And just as the sun’s influence on weather ebbs and flows with the seasons, it’s influence on climate raises and lowers with solar activity. For decades now, the sun’s activity has been on the increase. Solar scientists predict it will now lessen for a couple (or three) decades. And as it lessens, global temperatures should fall, too. We can shut every coal plant on earth, ban SUVs and force everyone to ride transit, convert whole neighbourhoods to geothermal heating, subsidize wind and solar farms, and spend hundreds of billions of tax dollars going “carbon free…”and it will have negligible impact on climate.
Changes in the brightness of the Sun can influence the climate from decade to decade, but an increase in solar output falls short as an explanation for recent warming…. Scientists theorize that there may be a multi-decadal trend in solar output, though if one exists, it has not been observed as yet. Even if the Sun were getting brighter, however, the pattern of warming observed on Earth since 1950 does not match the type of warming the Sun alone would cause.
Those who can, do; those who Kant, can’t
But, my reader asks, what good is a university education? In the best sense, it makes students aware of the vast expanse of their own ignorance, a lack of knowledge that could fill the ocean beds. I remember the despair of this moment but it does spur a young person on. Chastened, you spend the rest of your life open to learning, staying current and wondering endlessly about Kant’s “unsynthesized manifold,” a.k.a. everything.
—Heather Mallick, Toronto Star, Mar. 5, 2018.
Yeah, yeah, what else you got?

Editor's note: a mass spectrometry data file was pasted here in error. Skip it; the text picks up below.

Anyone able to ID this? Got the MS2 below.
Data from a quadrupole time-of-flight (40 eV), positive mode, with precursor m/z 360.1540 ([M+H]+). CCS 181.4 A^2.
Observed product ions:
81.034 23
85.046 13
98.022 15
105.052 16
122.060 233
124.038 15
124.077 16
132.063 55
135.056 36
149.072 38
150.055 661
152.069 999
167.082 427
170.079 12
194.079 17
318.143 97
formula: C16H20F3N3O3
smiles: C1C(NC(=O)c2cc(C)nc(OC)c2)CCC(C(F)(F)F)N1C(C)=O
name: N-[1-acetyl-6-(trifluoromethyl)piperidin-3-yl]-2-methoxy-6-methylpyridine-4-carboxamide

There are many, so many, jarring moments to be found in Alex Garland’s bizarre and beguiling new film, Annihilation. [T]he entire final 20 minutes of the movie…is like the closing moments of Stanley Kubrick’s 2001: A Space Odyssey remade by a very well funded David Cronenberg.
—Barry Hertz, Globe and Mail, Feb. 21, 2018.
[W]riter-director Garland builds to a final 20 minutes that contain some of the most audacious and unconventional images to ever be produced in a big-budget film. It is as if someone gave a height-of-his-powers David Cronenberg $55-million and told him to really go for it this time.
—Barry Hertz, Globe and Mail, Feb. 24, 2018.
Alexa, I’ve got 15 minutes to deadline!
And so they put their lives and careers on hold to chase these dreams, and to be either the ones whose hearts filled with joy when they won these games, or the ones who had to keep from breaking when they lost.
—Bruce Arthur, Toronto Star, Feb. 21, 2018.
Yes, I farted on the bus! It was me!
The Olympics is about a lot of things: sport, patriotism, television, regrettable infrastructure spending, insufficient doping penalties, airport efficiency, bus schedules, corruption, fatigue so deep you can barely think, and reporters eating potato chips for lunch. And at the heart of it all, the human spirit that transports all these people here, to give everything. It’s awesome. Some things require an apology. Being human, without malice or ill intent, isn’t one of them.—Bruce Arthur, Toronto Star Feb. 23, 2018.
Some days, that’s about as much as you can hope for
Present day Canadian TV: Squeezing out a few good ones
—Globe and Mail, Mar. 7, 2018.